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Women in IP Virtual Coffee Date: Tackling Invisible Labour in the Workplace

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Women in IP Virtual Coffee Date: Tackling Invisible Labour in the Workplace

I recently took part in the first virtual Women in IP get together of 2022 to discuss the issue of invisible labour in the workplace. The morning session was organised by IP Inclusive, an award-winning industry initiative that promotes equality, diversity and inclusion across the Intellectual Property professions. It had a fantastic turnout and began with an introduction by host Isobel Barry before participants joining smaller breakout rooms to help to encourage a more fluid conversation.
Invisible labour or “office housework” can take on many forms in the workplace and it was made clear from the start of the call that it isn’t just a case of who’s in charge of the office tea round.

The discussion used the following questions as a framework:

  • Have you come across the concepts of invisible labour and “office housework” before? Do you think you (if a woman) engaged in this behaviour? Do you think you (if a man) engaged in this behaviour yourself or unconsciously allowed women to do it?
  • What steps can you take (or have you taken) to minimise this behaviour in yourself or to help others?
  • What can companies do to reduce this type of behaviour and its impact, which disproportionately falls on women?Smiley coffeeWEB

Some really interesting points were made and both men and women were able to give examples of how they have felt the burden. Participants had taken on the role of emotional crutch for their colleagues, something they felt was unrecognised and beginning to take a toll on their own wellbeing. Some felt they were missing out on social aspects of their role as no-one had stepped up as organiser, meaning they would have to take on the additional responsibility in order to enjoy it. Others were given an ‘unofficial’ role of leading and supporting their trainee group, which was a welcome responsibility for some but meant added pressure during a crucial time in their career development.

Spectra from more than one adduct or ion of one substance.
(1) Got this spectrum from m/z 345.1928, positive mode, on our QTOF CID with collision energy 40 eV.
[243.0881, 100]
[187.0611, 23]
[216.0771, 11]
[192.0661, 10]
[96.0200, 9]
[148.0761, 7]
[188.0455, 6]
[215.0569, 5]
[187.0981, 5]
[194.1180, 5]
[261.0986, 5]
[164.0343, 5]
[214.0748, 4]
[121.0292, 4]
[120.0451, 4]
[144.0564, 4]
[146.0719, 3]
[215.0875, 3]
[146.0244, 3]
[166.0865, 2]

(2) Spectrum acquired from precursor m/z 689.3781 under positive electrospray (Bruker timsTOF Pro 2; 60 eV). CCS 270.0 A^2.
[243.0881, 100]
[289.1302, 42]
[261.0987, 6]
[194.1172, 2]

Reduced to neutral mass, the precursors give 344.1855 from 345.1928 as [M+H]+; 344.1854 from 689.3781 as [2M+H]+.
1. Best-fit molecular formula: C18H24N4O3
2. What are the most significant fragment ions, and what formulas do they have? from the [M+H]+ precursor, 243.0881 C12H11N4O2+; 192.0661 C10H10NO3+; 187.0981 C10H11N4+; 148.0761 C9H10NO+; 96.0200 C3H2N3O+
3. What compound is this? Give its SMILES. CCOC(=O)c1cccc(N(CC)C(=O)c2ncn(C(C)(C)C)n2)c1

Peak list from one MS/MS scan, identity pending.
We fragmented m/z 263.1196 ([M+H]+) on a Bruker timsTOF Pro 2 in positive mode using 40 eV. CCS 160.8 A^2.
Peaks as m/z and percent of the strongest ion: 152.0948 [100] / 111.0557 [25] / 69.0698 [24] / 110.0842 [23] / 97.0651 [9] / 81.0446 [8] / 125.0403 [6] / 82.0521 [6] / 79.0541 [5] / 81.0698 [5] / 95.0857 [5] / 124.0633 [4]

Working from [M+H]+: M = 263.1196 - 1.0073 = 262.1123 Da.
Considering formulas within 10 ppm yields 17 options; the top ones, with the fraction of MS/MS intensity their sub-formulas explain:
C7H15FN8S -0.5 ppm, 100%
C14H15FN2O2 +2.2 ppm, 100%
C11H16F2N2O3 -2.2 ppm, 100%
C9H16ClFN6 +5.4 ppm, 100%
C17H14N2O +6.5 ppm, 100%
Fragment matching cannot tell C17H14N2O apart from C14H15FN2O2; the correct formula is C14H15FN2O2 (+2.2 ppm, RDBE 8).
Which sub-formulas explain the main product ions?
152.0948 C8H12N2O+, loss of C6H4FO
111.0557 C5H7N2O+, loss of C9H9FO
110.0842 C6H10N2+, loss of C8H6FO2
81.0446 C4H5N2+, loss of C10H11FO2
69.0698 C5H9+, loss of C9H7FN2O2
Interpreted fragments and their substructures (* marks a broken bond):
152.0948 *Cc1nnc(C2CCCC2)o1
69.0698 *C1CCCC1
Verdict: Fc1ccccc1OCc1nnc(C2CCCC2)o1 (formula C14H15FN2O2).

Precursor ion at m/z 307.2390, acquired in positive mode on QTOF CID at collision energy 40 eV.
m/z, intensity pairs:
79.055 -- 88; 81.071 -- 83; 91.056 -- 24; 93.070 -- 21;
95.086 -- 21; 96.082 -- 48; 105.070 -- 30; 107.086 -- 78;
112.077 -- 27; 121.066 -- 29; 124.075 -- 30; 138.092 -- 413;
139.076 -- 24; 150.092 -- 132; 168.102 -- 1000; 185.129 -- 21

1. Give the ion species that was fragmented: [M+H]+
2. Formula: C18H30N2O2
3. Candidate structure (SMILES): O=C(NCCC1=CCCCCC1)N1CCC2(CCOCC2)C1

There a number of takeaways from the conversation. One being that more needs to be done in order to highlight the extra workload certain individuals take on, whether it be willingly or some cases a little reluctantly. The entire workforce from senior management to support/secretarial staff should be aware of the time certain tasks take on top of the given daily responsibilities and individuals should be recognised for their efforts. One suggestion was to include more dialogue on these topics on appraisal forms and during feedback/development meetings. Another point raised was the importance of being able to speak up and say ‘no’. It was acknowledged that it isn’t always easy or appropriate to refuse or sit back from a task, especially if you’re a junior member of a team, so alternative approaches were discussed. Perhaps saying you were unwilling to complete said task but willing to do another? Rather than automatically taking on extra responsibilities when the need is raised, maybe instructing or advising another of what needs to be done?

It was great to be able to chat with other IP professionals after such a long hiatus due to the pandemic, maternity (and other bumps in the road along the way!), and I’m looking forward to the official blog following the event to see what the other breakout groups discussed.

Phillipa Holland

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